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About the Author

Charlotte Danielson is an educational consultant now based in San Francisco, California. She has taught at all levels from kindergarten through college, and has worked as an administrator, a curriculum director, and a staff developer. Elizabeth (Liz) Marquez is a mathematics assessment specialist show more at Educational Testing Service. She has taught mathematics in both middle and high school. Liz is a recipient of the Presidential Award for Excellence in Mathematics Teaching and the Princeton University Prize for Distinguished Secondary School Teaching. show less

Works by Charlotte Danielson


Common Knowledge




Most have heard of the Praxis tests that are given to pre0sevice teachers or beginning teachers that try to assess the competence teachers possess. What you may not know, is that the foundation of the tests comes from a major set of frameworks which Danielson helped develop. What is really amazing is that the frameworks are built upon constructivist principles, not the direct teaching or behaviorist ideas often put forth by NCLB enthusiasts. Accroding to Danielson, a number of school districts around the country base professional development on the frameworks. This means that if followed, the professional development comes much more in line with and correlates with the ideas espoused by teacher librarians that define what good teaching and learning look like. Chapters in this book lay out in detail what is meant by the ideas expressed in the frameworks. Even better, Danielson recognizes that the specialists of the school, including teacher librarians have a role to play in academic achievement as they collaborate with the classroom teacher. The first question for teacher librarians and district library and technology specialists is to ask about the role and influence these frameworks have in state and local attempts to raise the quality of teaching and learning. If there is any role on beyond the Praxis testing, then this book is a very important read. We corresponded with Danielson and congratulated her for including teacher librarians. She claimed that she was not an expert in the specialty areas, but that she was quite serious that many others in the school other than the lonely classroom teacher had something to contribute. We don’t often see this as we review the professional literature, so we congratulate Danielson on this perspective. Thus, our advice to any teacher librarian who is seeking to or being included in professional learning communities in the school or district to get a copy of Danielson and read it. There are many many issues of good teaching and learning included that fit very well into the ideas of good school library media programs. It is worth the time to read one solid book each year that builds your theory base. This is our recommendation this year.… (more)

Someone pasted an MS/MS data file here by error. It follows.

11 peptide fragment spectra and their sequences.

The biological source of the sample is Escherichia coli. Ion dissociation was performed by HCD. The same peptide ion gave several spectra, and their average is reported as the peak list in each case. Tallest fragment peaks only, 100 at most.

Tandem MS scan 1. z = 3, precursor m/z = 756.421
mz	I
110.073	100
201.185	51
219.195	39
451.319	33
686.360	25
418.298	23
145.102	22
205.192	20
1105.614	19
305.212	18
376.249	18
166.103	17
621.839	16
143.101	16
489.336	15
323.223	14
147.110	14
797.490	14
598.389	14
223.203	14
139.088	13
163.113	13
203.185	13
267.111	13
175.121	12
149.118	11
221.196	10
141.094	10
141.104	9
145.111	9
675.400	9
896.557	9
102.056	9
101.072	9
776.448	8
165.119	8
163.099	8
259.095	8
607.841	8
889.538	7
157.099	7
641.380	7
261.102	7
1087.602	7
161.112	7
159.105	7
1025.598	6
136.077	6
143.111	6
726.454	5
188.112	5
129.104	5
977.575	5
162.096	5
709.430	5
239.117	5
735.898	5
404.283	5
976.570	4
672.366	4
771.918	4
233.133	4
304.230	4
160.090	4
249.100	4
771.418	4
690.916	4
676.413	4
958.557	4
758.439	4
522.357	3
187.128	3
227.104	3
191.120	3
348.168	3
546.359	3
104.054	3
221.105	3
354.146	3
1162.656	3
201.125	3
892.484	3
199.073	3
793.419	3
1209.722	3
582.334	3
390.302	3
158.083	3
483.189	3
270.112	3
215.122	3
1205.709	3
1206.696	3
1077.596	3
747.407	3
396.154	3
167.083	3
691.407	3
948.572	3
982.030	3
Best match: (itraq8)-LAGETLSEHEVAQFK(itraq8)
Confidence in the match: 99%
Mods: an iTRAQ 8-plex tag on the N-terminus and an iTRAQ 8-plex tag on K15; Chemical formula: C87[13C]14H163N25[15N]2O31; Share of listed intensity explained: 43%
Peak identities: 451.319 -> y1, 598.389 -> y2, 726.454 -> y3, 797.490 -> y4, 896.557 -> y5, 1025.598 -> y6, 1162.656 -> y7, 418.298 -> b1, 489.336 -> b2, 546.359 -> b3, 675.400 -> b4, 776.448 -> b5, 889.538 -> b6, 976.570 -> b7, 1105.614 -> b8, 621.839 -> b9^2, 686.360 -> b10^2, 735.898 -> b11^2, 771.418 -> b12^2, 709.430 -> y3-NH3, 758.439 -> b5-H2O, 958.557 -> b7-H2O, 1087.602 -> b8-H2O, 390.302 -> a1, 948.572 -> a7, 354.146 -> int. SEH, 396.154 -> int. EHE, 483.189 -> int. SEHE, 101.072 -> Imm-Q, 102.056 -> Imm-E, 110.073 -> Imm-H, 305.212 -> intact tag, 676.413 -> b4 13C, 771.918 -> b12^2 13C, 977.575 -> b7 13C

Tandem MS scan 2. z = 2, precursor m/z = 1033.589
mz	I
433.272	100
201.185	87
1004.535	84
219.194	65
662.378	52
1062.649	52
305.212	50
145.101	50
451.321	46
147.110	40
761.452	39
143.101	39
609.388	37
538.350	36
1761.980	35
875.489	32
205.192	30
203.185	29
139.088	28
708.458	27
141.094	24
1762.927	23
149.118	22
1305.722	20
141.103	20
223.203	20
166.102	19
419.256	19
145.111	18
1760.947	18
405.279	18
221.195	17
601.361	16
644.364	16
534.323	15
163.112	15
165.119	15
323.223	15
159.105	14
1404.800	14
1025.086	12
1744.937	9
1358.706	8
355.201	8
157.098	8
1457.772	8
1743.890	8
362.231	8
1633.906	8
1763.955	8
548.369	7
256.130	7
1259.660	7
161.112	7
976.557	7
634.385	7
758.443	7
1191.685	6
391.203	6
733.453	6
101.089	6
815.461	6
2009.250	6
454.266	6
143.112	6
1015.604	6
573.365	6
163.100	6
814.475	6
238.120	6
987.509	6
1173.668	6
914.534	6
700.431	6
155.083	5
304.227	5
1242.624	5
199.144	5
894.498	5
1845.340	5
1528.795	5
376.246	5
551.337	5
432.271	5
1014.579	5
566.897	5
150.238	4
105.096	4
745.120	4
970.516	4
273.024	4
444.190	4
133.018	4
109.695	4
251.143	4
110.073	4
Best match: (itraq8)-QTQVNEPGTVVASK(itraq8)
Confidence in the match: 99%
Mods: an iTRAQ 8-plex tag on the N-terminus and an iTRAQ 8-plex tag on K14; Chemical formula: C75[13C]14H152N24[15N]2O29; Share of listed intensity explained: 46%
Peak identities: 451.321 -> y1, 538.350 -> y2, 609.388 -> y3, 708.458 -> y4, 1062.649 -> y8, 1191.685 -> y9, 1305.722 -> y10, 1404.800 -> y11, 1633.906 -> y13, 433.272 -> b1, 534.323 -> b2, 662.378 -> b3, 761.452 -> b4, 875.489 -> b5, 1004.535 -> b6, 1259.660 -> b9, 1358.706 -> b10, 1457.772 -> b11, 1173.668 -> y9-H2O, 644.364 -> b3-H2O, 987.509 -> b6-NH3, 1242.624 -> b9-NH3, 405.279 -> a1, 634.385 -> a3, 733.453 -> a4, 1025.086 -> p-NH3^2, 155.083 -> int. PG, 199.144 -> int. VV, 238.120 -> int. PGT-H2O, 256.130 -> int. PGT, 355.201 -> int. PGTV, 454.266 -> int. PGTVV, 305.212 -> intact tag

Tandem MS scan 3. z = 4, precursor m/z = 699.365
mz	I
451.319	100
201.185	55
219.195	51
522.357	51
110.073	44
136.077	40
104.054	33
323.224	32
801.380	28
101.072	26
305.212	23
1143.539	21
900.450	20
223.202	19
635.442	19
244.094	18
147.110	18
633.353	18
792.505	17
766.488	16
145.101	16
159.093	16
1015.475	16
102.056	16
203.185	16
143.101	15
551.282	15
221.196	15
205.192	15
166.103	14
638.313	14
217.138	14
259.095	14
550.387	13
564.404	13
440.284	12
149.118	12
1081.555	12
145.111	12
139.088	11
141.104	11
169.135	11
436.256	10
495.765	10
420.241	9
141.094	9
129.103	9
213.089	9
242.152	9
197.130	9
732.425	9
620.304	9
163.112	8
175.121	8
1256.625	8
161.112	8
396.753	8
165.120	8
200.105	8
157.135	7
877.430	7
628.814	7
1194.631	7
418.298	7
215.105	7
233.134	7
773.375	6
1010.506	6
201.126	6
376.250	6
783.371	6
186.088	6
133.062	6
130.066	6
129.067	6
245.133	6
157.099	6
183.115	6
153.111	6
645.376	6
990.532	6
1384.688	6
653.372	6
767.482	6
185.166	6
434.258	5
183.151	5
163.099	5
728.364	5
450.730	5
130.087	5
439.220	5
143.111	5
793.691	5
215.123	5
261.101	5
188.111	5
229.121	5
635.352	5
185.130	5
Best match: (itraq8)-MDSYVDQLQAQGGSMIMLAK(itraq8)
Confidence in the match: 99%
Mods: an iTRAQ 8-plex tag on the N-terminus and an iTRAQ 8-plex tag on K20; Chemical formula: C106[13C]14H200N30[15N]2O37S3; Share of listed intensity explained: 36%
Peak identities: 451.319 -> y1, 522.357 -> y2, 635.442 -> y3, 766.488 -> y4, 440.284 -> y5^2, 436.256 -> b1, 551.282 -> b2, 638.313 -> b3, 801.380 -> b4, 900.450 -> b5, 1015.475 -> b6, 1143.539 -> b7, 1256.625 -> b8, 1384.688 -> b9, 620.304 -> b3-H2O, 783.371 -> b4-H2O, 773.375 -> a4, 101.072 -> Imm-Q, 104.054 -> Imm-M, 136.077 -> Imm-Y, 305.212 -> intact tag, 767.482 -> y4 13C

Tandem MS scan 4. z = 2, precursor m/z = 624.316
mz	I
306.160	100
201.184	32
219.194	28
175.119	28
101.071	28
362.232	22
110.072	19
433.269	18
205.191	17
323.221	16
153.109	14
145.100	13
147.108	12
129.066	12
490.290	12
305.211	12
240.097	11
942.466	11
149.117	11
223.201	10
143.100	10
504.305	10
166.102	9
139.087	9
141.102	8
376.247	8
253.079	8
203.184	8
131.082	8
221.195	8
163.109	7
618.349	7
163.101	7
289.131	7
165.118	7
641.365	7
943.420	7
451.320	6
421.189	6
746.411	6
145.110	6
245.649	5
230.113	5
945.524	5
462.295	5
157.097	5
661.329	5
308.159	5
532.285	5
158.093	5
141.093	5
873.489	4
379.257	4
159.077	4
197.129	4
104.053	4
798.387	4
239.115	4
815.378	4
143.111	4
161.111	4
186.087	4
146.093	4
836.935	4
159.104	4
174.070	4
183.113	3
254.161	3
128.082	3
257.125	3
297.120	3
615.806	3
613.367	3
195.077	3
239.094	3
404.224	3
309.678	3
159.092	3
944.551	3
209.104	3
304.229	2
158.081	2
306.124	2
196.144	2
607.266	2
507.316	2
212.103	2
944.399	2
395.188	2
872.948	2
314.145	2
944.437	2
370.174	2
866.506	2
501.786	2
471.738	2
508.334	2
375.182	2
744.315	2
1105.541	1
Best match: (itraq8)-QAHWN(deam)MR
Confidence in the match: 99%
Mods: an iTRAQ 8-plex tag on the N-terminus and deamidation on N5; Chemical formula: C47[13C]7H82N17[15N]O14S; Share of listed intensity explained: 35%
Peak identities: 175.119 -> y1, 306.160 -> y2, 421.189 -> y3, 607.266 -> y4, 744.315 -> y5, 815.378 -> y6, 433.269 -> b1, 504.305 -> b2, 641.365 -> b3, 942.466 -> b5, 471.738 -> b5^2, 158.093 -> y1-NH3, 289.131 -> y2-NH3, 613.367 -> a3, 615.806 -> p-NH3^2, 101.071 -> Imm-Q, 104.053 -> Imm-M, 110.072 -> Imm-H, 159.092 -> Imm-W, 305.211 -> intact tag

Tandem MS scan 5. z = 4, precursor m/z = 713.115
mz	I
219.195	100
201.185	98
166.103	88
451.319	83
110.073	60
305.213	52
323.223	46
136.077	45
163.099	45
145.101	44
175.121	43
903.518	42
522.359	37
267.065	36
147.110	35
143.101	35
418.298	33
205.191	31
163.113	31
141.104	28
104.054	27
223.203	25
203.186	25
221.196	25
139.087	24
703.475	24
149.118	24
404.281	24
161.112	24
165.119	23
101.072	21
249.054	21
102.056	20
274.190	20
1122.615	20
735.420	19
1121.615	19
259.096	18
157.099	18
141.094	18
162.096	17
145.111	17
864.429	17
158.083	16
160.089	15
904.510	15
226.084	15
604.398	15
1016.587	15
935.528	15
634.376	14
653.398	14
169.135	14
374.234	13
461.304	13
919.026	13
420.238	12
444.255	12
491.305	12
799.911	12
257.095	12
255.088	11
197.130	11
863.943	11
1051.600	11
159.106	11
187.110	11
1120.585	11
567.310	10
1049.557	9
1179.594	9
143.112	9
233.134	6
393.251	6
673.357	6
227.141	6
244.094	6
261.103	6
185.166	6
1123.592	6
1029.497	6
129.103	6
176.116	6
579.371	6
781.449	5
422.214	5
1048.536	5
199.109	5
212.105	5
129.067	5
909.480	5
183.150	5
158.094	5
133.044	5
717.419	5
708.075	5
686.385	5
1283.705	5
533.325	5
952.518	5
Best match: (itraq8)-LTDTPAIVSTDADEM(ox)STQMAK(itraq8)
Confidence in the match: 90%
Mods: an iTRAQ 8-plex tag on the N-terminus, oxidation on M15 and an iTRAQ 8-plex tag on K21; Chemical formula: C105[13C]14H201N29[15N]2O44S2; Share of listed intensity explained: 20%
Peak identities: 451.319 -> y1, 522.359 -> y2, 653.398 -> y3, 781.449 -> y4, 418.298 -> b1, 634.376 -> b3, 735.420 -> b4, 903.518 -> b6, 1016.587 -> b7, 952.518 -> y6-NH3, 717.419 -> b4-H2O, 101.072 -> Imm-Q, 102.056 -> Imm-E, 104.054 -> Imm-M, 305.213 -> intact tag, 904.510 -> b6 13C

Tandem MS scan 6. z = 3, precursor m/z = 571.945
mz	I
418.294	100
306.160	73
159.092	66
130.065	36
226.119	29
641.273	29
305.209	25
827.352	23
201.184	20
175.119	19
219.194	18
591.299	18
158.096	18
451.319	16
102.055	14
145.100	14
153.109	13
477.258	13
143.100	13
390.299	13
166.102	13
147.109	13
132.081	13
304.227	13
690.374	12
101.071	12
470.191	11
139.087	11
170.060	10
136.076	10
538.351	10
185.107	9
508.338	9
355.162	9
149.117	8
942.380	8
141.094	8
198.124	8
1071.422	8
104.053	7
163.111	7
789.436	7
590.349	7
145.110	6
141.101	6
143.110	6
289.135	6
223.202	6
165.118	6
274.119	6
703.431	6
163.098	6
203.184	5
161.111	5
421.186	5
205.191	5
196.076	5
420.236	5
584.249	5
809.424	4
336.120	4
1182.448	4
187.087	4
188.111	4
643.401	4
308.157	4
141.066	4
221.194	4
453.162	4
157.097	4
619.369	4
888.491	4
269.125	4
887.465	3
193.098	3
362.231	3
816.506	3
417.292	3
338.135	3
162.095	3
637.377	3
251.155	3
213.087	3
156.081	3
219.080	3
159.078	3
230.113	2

davidloertscher | Jul 15, 2007 |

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